Zellweger syndrome (ZS) comprises of 14 complementation groups; these constitute the most common and most severe phenotypic class of Peroxisome Biogenesis Disorders (PBD). PBD12A is a subtype of ZS that is caused by PEX19 dysfunction. The absence of peroxisomes impairs catabolism and detoxification of various compounds, as well as plasmalogen biosynthesis. Reported clinical features of PBD12A include neonatal hypotonia, poor growth development, CNS and skeletal abnormalities, epilepsy, hydrocephaly, genital abnormalities, and subtle dysmorphic features (including cranial and ear asymmetry, low hairline, triangular face, widely open anterior and posterior fontanelles, and broad nasal bridge). Other anomalies include hyperbilirubenia and elevated liver activity.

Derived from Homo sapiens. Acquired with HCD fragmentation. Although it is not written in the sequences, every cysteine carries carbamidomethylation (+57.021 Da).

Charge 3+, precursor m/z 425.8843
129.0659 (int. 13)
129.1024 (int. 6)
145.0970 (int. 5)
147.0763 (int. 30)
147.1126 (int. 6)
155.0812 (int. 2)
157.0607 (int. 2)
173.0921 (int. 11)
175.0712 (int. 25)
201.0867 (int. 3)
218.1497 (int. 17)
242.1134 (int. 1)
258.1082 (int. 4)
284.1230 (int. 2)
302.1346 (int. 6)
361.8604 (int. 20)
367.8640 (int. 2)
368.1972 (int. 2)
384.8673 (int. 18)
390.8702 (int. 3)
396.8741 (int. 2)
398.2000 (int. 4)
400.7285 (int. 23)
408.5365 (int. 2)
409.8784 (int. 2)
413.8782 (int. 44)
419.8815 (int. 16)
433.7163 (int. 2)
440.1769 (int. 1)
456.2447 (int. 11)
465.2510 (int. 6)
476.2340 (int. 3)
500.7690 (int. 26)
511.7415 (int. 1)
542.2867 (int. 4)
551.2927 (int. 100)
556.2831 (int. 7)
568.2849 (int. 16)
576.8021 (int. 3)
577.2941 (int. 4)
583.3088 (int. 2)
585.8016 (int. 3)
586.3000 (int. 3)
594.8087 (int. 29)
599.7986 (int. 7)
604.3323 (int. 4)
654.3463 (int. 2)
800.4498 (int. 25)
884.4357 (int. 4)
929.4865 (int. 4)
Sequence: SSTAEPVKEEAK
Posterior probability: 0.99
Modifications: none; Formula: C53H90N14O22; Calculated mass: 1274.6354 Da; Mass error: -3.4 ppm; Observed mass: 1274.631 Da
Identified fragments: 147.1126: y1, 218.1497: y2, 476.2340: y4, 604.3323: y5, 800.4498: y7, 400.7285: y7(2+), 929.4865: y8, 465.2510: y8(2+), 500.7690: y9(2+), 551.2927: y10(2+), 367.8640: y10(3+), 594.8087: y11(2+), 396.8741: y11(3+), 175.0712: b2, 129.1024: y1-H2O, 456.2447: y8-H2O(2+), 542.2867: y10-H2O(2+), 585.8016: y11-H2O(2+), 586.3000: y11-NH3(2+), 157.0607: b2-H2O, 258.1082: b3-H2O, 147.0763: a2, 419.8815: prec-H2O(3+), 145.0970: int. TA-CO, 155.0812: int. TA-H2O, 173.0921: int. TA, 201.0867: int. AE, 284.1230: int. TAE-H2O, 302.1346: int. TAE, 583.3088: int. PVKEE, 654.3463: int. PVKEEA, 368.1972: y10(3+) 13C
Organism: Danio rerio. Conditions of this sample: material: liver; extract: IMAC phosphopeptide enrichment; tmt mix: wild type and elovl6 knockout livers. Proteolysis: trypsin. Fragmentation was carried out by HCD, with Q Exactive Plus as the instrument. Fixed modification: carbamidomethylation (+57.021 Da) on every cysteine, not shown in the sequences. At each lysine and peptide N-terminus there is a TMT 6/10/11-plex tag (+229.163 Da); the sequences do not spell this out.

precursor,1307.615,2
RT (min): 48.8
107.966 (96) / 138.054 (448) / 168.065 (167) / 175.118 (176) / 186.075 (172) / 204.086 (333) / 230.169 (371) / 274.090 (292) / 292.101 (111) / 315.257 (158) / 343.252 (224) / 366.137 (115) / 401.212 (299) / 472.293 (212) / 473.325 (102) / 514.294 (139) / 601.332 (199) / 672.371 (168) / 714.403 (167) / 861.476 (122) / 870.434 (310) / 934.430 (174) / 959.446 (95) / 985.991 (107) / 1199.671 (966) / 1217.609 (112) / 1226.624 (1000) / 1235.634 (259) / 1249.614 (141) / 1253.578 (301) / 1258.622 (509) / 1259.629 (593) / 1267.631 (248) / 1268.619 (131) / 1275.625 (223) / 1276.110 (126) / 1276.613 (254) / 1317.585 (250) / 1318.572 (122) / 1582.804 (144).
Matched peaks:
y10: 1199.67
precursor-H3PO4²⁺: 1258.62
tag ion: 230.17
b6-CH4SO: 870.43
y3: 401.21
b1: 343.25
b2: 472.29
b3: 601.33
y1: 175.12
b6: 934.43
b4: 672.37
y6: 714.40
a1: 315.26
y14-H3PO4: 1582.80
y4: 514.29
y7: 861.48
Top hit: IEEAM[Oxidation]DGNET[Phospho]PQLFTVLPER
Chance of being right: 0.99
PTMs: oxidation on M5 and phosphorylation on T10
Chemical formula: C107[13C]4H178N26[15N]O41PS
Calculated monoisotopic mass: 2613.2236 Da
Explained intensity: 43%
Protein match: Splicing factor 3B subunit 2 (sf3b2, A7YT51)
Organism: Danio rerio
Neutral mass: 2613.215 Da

Diagnosis of PBD is mainly determined by serum measurement of very long chain fatty acids (VLCFA), plasmalogen, as well as phytanic and pristanic acid levels; deficient oxidation activity leads to abnormally increased VLCFA, phytanic, and pristanic acid levels, and decreased plasmalogen levels. Immunofluorescence of patient cells is used to confirm absence of peroxisomes. Complementation testing of PBD related genes (peroxins) can identify the candidate gene for mutation analysis. Therapy is currently focused on management of the involved symptoms.